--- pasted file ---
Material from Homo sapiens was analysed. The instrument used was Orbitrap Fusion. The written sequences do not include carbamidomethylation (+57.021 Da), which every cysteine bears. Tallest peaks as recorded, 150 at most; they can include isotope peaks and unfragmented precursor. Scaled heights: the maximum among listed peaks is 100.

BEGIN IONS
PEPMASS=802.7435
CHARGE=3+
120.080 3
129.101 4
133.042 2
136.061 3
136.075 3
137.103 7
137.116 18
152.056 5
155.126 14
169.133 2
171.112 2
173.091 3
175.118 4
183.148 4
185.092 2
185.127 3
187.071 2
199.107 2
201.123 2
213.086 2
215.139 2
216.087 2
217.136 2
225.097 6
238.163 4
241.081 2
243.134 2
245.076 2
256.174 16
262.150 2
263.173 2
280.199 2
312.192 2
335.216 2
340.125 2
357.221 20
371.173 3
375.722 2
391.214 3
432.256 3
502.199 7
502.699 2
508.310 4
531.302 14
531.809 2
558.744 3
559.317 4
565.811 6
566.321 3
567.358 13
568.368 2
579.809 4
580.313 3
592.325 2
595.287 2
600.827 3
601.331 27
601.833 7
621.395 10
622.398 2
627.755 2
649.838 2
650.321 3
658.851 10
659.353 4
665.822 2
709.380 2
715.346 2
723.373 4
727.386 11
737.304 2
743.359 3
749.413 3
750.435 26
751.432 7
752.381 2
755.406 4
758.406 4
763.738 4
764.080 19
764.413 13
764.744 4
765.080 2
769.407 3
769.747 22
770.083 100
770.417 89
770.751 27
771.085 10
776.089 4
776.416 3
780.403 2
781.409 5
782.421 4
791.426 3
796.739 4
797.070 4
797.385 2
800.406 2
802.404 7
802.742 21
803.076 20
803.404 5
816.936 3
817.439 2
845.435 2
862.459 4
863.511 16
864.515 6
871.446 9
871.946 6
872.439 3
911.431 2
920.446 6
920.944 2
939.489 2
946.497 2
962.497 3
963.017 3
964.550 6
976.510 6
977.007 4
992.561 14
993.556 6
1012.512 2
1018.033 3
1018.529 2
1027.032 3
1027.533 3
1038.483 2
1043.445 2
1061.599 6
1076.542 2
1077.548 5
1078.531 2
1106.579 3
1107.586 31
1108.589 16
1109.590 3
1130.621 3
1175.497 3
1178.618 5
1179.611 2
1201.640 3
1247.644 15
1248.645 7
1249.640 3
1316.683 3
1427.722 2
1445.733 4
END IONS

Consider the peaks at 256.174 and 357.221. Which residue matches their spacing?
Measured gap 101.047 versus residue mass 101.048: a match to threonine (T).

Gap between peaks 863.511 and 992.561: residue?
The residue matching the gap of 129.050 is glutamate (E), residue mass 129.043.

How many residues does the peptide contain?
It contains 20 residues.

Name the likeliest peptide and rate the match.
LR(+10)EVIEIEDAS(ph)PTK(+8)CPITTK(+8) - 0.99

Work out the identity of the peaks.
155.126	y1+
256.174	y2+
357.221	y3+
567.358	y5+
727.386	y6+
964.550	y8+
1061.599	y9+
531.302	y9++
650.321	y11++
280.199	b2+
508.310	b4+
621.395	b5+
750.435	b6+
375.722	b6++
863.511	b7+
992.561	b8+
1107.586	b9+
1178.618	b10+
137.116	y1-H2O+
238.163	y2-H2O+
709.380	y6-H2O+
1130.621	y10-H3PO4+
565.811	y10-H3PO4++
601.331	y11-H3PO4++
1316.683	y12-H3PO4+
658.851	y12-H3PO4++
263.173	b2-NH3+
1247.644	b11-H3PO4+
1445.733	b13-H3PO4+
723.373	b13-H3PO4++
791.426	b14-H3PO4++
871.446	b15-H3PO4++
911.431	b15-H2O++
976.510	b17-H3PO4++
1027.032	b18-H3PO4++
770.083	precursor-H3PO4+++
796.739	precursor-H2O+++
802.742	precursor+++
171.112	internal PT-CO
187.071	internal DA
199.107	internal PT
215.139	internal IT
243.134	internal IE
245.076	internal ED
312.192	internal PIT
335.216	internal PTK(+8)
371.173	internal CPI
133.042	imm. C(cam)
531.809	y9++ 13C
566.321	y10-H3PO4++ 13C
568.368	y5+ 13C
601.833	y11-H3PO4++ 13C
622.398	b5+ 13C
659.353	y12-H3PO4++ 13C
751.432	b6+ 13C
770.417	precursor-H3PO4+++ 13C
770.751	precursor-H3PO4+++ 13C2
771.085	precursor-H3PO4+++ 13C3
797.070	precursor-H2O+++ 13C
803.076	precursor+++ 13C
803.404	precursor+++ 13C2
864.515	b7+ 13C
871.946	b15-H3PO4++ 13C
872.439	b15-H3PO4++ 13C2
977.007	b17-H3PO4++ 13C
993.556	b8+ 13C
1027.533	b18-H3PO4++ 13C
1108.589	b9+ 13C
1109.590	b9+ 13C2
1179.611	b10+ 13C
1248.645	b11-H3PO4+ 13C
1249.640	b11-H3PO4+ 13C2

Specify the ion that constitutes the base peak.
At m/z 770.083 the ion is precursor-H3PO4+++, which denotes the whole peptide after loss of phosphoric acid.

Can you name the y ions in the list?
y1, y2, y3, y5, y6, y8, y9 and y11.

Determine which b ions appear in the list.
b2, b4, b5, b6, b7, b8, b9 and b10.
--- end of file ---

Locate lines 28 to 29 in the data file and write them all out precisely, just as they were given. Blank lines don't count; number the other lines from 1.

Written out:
225.097 6
238.163 4